Q. How do I fire someone and stay within the law?
A.Letting someone go can be a bit of a legal minefield, made more complicated by the distinctions between different types of dismissal and the various processes that apply. To put it simply, there are five reasons deemed fair cause for dismissal: capability, conduct, retirement, redundancy or a situation where it would be illegal for the employee to continue to work, such as a driver losing her license.
Each of these causes demands different actions on the part of the employer, with redundancy deemed distinct from firing and therefore requiring its own special procedures. But for all of them, Charlotte Pickering, an employment specialist at Ely Place Chambers, says: “The clear focus is on the need for employers to give employees sufficient notice and evidence of the alleged poor performance.” Fulfilling this requirement means that the employer must be sure to conduct a series of meetings and give the employee opportunities to appeal. But each circumstance puts slightly different obligations on the employer, so it is worth looking up detailed descriptions of the necessary procedures before beginning. Good sources for this information include the Advisory, Conciliation and Arbitration Service (ACAS) and the Department for Business, Innovation and Skills (BIS) websites.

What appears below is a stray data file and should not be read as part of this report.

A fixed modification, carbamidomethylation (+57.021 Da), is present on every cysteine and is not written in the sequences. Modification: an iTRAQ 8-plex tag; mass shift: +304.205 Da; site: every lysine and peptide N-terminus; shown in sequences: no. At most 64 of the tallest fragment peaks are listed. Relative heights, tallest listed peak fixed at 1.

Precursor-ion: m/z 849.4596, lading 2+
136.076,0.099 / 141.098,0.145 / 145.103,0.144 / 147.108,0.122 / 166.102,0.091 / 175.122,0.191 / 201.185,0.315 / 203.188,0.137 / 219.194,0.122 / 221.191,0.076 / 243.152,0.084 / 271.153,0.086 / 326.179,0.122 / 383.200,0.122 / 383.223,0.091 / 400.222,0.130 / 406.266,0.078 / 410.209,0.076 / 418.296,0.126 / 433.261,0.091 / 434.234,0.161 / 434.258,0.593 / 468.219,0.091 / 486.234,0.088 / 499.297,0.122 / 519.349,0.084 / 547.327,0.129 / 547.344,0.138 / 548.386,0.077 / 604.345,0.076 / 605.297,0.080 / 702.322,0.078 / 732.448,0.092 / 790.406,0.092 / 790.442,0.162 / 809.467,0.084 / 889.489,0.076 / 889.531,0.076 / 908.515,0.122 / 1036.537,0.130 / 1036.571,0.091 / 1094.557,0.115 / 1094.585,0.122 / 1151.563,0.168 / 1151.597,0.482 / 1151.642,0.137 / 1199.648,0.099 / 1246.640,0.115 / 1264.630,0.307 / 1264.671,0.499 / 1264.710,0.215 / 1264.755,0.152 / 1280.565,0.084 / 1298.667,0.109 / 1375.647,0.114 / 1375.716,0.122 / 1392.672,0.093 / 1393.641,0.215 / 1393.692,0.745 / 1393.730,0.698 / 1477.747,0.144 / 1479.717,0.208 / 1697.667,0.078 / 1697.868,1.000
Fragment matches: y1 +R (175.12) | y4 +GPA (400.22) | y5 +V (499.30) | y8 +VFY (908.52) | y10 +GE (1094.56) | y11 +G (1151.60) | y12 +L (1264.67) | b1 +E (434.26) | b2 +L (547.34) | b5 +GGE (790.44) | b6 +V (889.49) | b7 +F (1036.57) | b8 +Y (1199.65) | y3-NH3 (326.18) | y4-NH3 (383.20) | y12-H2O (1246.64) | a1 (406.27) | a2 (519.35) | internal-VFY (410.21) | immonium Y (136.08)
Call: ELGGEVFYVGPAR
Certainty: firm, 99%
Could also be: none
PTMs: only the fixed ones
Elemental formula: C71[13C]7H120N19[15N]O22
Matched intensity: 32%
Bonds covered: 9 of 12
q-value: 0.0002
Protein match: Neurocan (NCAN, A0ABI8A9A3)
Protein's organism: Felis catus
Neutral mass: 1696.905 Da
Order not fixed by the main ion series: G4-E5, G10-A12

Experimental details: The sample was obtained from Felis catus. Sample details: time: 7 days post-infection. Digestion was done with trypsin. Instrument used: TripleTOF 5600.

In very serious cases of misconduct employers are entitled to dismiss the employee without notice. But Pickering warns that: “If you dismiss an employee without notice – that is, not paying them for their notice period – it can amount to a claim of wrongful dismissal if the conduct did not in fact amount to gross misconduct. Gross misconduct can be very difficult to define but the first place to look is the employment contract, which often sets out examples, such as drinking at work.” Trevor Bettany, a partner at Speechly Bircham, says it is particularly important to adhere to the correct procedures when dealing with anyone with a “protected characteristic” such as a pregnant woman. They have stronger grounds to accuse you of wrongful dismissal. He also stresses that you should go back to the contract you have with the employee to ensure that you have complied with everything you set out originally. Bettany says: “If you’ve said you will issue a formal written notice, make sure you print off the letter – don’t just send an email. You leave yourself open to criticism.”
Q. What is best practice?
A.Mike Emmott, employee relations officer at the Chartered Institute of Personnel says there are plenty of areas of best practice to consider: “Telling them face-to-face would be a start – not by email or text.” Offering the employee plenty of opportunity to discuss the situation with you and other employees will help ensure they understand why they are being let go.
Emmott also stresses the importance of “survivor care” – that is considering those employees who are not being let go in the case of redundancy. He says: “It is important that people who are staying on are offered a believable story so they don’t panic and fear for their jobs. It is also important to handle the process of the redundancy well since gossiping amongst the survivors can breed bad blood. Particularly if they believe that the selection process has been unfair.”